Bring together with other obligatory components of your Christmas meal, another glass of something bubbly, and..

Rack of Venison

Enjoy! x

A fruitful catch

I once read about a monkfish and grapefruit dish, which I never got the chance to research properly until recently.

With some tweaking, I substituted the fish for scallops. The dish itself however could still work as main course with monkfish (or other meaty white fish).

I found that scallops with grapefruit and avocado purée worked perfectly in the format of a starter, or small plate.

Longo – Ditongo

Prins Emanuel – Seaside View

Gorilla Man – Condry Ziqubu

What you’ll need (serves 4):

Fresh scallops x 8
Spicy chorizo (finely cubed) x 50g
Grapefruit (peeled and finely diced) x 1
Large ripe avocado x 1
Large shallot (finely diced) x 2
Garlic clove (grated) x 1

Juice of half a lime
Cayenne Pepper x 1/2 tsp
Good quality extra virgin olive oil x 15ml
Fresh parsley (finely chopped)
Fresh coriander (finely chopped)
Pea shoots/watercress


Start with your purée. Blitz your avocado with 1/2 tsp of coriander, the lime juice, cayenne pepper, olive oil, 50ml of water and 1/2 tsp of salt. Pass through a fine sieve, and set aside.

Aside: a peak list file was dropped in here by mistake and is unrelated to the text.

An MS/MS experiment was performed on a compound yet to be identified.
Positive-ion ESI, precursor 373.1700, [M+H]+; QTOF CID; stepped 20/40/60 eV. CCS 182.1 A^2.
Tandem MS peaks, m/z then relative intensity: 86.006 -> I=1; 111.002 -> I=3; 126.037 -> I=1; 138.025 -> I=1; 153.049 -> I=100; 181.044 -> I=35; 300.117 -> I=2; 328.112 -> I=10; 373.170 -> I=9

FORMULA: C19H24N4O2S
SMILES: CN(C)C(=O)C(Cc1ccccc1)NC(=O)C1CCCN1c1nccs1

Fry your shallots and garlic with your chorizo on a medium heat, drawing out the oil and spices from the meat, around 8-10 minutes or so. Add 1/2 tsp of your parsley and coriander, along with the grapefruit. Mix well, and remove from the heat.

Heat a knob of butter in a large frying pan, and fry each side of your scallops on a very high heat for 90 seconds on each side, and then leave to rest a couple of minutes.

Leave to rest for 2 minutes.

Serve on top of the grapefruit and chorizo, with the avocado purée alongside. Finish with cress or pea shoots, if you like.


Enjoy! x

New tricks

An easy and stress-roast recipe. Have alongside your favourite greens for a simple and healthy meal with leftovers you’ll want to eat all week.

Roast chicken, celeriac and pearled spelt.

Nitai Hershkovits – Flyin’ Bamboo

The Secret Whistle – A Talk Inside the Piano

ABC – Park Hye Jin

A special shoutout to Helena Jenkinson, for the beautifully handmade plates.

HSJ Ceramics

Shopping list: (serves 4)

Whole large chicken x 1
Celeriac (finely cubed) x 2
Large white onion (finely diced) x 1/2
Pealed spelt x 300g
Garlic cloves (grated) x 4
Zest of 1 lemon
Chicken stock x 400ml

Fresh thyme
Fresh basil
Good quality Italian extra virgin olive oil

Set your oven to 200 degrees celsius.

Mix together 200ml of regular olive oil with your garlic, a large handful of thyme, the lemon zest and black pepper. Cover your bird well with the oil, sprinkling generously with sea salt.

Place in your oven for 15 minutes. At this point knock the temp down to 180, and roast for another 95 minutes. Baste once half-way through, and once again 15 minutes before you take the chicken out.

Leave to rest for 15 minutes before carving.